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I want to be able to support multiple versions of Java ME without having to have multiple builds. I already know how to detect the profile/configuration/supported JSRs. My problem is that knowing whether the JSR is supported at run time doesn't allow me to use all the features as Java-ME does not provide support for reflection.

For if I call a function added in a later version anywhere in the code - even a location that will never be run, then this could cause an error during resolution on some JVMs. Is there any way round this?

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1 Answer 1

up vote 1 down vote accepted

If you only need to access the class C through an interface which you know you will have access to, then it is simple enough:

MyInterface provider=null;
try{
    Class myClass= Class.forName("sysPackage.C");
    provider = (MyInterface)(myClass.newInstance());  
}catch(Exception ex){
}
if(provide!=null){
    //Use provider
}

If C does not have an interface that can be used, then we can instead create a wrapper class S that will be a member of the interface instead.

class S implements MyInterface{
    static {
        try {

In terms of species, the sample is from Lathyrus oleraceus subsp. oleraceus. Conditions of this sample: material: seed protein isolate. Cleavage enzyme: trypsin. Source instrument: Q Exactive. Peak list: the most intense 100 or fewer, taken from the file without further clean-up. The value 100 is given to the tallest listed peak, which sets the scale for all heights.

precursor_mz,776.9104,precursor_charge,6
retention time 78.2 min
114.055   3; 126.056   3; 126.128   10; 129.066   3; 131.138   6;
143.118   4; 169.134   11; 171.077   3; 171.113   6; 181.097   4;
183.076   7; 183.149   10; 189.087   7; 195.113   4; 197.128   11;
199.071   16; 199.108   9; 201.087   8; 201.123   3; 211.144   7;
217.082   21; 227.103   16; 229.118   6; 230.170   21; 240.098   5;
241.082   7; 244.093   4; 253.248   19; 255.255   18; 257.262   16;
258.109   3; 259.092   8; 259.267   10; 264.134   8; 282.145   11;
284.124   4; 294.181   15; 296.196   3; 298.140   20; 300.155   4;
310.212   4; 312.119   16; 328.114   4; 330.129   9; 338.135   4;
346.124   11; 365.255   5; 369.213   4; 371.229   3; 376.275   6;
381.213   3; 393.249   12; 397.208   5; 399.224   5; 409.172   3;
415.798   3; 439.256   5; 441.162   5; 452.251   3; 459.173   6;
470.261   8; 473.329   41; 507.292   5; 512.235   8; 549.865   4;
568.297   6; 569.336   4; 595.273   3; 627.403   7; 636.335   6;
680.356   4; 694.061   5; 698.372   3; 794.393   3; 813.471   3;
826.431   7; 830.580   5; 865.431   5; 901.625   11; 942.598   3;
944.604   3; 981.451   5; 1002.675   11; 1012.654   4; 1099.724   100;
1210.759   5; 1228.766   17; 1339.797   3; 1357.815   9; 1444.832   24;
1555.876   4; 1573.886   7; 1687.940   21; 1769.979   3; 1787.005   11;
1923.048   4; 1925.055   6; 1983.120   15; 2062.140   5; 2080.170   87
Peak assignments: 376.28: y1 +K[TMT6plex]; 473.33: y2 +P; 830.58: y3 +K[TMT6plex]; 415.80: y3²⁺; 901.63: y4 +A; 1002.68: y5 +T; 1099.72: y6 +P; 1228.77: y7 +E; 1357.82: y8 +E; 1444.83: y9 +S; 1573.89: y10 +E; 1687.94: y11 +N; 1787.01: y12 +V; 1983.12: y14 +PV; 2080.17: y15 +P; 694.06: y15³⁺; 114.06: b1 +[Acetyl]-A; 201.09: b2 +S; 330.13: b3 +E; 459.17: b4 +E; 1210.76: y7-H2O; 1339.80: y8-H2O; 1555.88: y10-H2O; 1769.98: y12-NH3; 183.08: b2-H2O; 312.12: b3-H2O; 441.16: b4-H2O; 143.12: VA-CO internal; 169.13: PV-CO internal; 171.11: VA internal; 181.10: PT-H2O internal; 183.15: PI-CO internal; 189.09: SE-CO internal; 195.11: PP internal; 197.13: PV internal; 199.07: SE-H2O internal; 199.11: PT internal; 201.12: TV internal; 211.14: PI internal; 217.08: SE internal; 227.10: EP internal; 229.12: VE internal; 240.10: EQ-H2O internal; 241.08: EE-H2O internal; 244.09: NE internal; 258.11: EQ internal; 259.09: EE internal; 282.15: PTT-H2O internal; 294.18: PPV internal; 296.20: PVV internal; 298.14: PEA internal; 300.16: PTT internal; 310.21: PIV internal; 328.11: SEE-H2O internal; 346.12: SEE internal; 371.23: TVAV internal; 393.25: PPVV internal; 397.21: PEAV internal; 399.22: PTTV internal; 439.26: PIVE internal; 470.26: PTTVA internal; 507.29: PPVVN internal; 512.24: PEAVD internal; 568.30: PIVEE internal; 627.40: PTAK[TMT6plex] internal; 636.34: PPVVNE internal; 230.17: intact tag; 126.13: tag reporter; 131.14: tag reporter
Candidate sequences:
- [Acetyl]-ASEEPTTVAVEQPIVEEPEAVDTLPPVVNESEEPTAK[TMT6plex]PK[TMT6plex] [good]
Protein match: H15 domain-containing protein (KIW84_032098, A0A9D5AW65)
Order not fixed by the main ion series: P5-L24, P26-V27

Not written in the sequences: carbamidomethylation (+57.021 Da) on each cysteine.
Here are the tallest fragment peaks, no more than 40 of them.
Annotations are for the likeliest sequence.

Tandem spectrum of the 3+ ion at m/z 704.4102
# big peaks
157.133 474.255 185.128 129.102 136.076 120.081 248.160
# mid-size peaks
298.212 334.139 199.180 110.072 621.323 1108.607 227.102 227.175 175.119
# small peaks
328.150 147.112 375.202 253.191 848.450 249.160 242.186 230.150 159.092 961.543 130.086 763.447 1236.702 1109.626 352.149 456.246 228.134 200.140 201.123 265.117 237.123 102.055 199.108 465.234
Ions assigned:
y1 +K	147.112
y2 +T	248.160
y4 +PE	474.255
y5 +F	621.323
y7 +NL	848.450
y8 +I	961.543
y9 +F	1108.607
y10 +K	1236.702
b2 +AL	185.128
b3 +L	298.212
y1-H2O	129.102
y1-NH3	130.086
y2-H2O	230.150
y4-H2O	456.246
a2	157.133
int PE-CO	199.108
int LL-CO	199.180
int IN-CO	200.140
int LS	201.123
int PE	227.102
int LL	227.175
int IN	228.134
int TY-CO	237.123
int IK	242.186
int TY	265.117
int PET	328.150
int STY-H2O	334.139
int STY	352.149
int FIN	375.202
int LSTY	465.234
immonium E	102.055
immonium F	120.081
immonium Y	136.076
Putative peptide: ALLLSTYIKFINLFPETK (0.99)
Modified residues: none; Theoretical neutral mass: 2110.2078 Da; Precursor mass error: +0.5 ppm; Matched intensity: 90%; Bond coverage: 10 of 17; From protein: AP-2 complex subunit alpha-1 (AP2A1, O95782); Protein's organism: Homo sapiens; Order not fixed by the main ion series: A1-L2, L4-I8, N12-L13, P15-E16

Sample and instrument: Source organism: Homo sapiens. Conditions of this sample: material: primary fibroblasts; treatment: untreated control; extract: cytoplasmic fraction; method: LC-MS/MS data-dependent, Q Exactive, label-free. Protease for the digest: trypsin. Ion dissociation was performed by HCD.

Class.forName("sysPackage.C");
        } catch (Exception ex) {
            throw new RuntimeException(ex);
        }
    } 
    public static void forceExceptionIfUnavailable() {}
    //TODO: Methods that use C. Class C will only be used within this class
}   

S has a static block so that an exception is thrown during class resolution if C is unavailable. Immediately after loading the class, we call forceExceptionIfUnavailable to make sure that the static block is run immediately. If it doesn't crash, then we can use the methods in S to indirectly use class C.

Alternatively, we can use the method here:

Basically, you create a new package P, with a public abstract class A and a concrete subclass S private to the package. A has a static method getS that returns an instance of S or null if an exception is thrown during instantiation. Each instance of S has an instance of C so it will fail to instantiate when C is unavailable - otherwise it will succeed. This method seems to be a bit safer as S (and hence all the C APIs) are package private.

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